Thursday, October 23, 2008

The Winnipeg Jets: A Time Capsule of my Youth.

It was almost two months shy of my 10th birthday when the Winnipeg Jets skated off the ice at the Winnipeg Arena for the last time.

The Jets had just lost a best of seven series 4 games to 2 against the vaunted Detroit Red Wings a team on the up rise and loaded with NHL stars.

I remember the empty feeling of dispair, which was magnified due to my age. This was the end of the NHL for me.

Since then I have been able to move on and am fortunate that I stuck it out with a league that turned its back on me. I can honestly say that I don't know where I would be without hockey in my life.

While watching tonight's game between the Washington Capitals and Phoenix Coyotes, I can't help but look back to my youth and the role that this team - 13 years removed from my hometown - had on me.

I came from a typical middle class family, living with both my parents and two younger sisters. Being the only male child gave me many perks, one of which was attending sporting events with my dad. We didn't get to see them often, but just enough to fuel my obsession with the NHL, and more importantly with Teemu Selanne; my idol growing up.

Most opposing players that have come through Winnipeg are lost on me, as are many of the teams. I know that I have seen the Red Wings, Flyers, Islanders, Stars and Whalers for certain, but after that it's hazy.

What I do remember was the atmosphere. The roar of a Winnipeg crowd is a distinct one, a cheer that I could differentiate from any other. The fans were passionate for their team, and the players enjoyed our raucous nature.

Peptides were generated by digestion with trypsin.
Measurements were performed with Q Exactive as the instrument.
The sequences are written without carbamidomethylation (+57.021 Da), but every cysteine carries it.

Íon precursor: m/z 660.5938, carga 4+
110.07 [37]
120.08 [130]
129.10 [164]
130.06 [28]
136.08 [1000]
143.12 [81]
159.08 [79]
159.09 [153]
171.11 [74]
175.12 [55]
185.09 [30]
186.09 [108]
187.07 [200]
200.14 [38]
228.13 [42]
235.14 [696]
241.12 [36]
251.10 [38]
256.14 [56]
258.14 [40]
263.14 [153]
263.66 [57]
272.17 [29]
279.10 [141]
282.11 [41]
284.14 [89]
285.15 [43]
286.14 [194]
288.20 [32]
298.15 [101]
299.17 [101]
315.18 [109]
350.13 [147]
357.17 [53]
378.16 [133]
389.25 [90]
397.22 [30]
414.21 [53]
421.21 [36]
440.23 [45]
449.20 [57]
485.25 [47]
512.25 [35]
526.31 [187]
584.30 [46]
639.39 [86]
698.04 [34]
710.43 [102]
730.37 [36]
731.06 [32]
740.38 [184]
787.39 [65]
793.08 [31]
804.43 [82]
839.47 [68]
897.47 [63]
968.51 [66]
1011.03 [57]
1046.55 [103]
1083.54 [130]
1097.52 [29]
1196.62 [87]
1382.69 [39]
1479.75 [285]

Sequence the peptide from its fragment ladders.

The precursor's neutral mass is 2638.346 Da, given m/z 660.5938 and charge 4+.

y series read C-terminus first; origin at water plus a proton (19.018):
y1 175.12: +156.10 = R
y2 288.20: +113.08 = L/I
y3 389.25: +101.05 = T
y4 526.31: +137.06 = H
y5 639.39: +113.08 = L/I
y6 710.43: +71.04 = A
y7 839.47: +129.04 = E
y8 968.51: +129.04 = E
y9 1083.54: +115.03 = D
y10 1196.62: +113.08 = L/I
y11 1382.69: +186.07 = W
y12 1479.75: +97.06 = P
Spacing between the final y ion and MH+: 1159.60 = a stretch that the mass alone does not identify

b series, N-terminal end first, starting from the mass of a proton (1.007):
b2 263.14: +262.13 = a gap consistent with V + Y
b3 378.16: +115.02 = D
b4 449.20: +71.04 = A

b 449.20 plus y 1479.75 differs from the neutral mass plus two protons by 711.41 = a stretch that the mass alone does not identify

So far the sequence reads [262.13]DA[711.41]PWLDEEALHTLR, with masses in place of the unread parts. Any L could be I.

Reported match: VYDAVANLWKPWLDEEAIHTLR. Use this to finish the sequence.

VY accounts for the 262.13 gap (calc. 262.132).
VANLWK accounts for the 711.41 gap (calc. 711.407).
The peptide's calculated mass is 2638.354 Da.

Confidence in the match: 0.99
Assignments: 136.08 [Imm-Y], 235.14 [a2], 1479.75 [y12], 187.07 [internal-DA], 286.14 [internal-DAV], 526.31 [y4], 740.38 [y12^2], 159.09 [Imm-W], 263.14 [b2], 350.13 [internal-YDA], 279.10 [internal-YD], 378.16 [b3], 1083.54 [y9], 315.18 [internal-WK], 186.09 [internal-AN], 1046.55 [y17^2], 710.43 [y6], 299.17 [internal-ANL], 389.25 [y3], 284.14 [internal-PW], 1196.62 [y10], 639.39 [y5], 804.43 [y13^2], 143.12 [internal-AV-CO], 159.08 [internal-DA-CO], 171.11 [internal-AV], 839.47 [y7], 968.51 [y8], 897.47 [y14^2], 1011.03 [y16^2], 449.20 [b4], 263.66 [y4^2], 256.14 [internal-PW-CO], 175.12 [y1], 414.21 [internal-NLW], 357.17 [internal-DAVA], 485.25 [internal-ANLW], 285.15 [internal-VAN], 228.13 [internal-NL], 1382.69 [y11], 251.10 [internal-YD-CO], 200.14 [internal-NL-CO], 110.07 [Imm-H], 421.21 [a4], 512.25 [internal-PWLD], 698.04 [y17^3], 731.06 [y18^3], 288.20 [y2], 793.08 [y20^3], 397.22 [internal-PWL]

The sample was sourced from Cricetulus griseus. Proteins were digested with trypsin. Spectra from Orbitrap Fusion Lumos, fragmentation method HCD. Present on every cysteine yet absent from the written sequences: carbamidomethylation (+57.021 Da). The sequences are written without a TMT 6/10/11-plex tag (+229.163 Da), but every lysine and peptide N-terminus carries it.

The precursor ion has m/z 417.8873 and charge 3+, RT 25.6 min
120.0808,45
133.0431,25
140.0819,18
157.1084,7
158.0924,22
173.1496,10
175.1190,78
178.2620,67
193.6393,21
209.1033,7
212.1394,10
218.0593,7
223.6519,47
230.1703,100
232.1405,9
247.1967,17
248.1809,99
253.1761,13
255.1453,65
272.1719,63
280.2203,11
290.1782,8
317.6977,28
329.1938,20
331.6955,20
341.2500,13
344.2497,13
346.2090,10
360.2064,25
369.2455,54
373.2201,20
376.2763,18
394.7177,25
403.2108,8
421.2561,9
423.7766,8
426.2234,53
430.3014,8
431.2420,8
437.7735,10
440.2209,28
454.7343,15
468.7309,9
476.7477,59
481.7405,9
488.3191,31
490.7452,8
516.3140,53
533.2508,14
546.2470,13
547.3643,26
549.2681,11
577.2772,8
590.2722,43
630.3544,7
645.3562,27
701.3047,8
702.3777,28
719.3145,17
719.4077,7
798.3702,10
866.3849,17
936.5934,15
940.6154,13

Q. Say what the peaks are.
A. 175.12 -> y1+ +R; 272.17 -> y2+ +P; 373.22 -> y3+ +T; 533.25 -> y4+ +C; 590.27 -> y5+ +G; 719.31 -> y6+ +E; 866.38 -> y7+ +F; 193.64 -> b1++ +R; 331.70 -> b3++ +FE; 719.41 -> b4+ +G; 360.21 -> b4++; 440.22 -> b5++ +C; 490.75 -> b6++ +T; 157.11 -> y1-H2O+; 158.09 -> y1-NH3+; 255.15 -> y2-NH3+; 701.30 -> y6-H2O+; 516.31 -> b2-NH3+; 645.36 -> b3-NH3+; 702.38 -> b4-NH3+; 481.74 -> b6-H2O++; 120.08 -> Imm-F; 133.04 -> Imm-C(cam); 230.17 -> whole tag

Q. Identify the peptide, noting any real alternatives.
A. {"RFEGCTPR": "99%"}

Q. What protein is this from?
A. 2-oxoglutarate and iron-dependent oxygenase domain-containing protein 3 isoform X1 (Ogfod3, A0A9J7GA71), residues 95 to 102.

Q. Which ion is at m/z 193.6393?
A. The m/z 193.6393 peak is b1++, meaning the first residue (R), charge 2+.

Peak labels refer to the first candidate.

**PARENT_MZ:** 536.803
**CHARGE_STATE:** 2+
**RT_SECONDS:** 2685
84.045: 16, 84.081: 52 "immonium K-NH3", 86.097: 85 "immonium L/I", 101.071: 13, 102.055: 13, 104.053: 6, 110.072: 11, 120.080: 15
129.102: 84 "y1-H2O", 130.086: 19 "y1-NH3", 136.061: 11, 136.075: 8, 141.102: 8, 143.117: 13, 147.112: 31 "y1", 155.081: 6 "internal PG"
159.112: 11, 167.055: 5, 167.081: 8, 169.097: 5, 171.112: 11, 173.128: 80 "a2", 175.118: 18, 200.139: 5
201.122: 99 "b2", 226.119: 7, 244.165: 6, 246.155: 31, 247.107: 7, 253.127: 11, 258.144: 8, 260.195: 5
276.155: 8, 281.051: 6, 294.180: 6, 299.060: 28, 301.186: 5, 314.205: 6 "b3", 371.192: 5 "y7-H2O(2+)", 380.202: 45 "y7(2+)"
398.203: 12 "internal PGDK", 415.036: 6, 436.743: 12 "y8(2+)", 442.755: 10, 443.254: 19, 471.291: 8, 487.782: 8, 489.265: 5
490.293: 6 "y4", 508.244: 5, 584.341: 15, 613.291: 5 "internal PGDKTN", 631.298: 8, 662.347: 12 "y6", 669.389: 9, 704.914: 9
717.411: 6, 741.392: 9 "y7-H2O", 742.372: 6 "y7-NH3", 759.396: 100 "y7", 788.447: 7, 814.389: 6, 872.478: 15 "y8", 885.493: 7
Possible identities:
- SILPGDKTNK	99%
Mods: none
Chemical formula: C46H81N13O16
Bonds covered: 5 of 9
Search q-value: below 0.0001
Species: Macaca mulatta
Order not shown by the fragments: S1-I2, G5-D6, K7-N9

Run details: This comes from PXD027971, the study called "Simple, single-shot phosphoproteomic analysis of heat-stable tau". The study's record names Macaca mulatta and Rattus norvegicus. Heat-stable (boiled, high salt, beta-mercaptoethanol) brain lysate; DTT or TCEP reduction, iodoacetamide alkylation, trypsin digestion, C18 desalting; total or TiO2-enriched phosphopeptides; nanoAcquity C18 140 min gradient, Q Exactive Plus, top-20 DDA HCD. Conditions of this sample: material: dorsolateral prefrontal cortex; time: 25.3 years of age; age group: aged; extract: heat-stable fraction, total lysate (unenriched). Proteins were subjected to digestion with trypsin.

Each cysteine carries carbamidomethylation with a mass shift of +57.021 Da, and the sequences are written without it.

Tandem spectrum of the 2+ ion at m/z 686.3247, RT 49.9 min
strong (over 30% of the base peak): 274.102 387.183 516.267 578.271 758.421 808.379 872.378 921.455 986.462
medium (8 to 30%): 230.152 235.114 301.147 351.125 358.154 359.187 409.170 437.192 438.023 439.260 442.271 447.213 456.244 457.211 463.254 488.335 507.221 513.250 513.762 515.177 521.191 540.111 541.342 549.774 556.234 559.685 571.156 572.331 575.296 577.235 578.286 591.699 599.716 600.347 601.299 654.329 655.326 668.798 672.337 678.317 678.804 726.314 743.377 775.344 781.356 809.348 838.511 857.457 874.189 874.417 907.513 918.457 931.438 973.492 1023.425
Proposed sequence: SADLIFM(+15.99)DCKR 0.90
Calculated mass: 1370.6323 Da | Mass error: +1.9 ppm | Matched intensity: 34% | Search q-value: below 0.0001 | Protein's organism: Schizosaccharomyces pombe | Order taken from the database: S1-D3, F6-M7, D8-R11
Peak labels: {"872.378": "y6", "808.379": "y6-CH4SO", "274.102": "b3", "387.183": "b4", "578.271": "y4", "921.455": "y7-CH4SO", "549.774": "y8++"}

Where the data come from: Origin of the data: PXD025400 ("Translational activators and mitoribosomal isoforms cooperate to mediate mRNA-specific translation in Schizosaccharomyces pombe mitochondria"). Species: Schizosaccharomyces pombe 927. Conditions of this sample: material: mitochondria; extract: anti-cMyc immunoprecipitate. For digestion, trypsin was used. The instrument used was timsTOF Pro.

The Winnipeg Arena, built in the 1950's was usually full, which is an impressive feat considering some of the pitiful rosters this team assembled. Year after year, Winnipeg made sure to go off the board with their first round selections, drafting the likes of Jimmy Mann and Sergei Bautin, while passing up the Martin Brodeur's and Jaromir Jagr's of the league. In the pre-salary cap era, the Jets didn't have much money to spend, and proved this by rarely making a splash on upcoming unrestricted free agents.

Alas, the NHL finally reached their breaking point, and the team was forced to relocate in the spring of 1996. I dabbled in the teams fortunes in the early years after the teams move, but after much of the 95-96 Jets roster moved on with their careers, so did I. My last surviving tie to the Jets lies with 32 year old Shane Doan, drafted 4th overall in the 1995 entry draft out of Kamloops of the WHL.

Winnipeg will most probably never have the luxury of an NHL franchise returning to our turf, to try rebuilding the shattered dreams of a city that never really recovered from their loss.

But while watching tonights game at Arena, the Coyotes in their brick coloured jerseys, this hockey fan can't help but relive some of his most cherrished childhood memories.

Watching a hockey game with my father.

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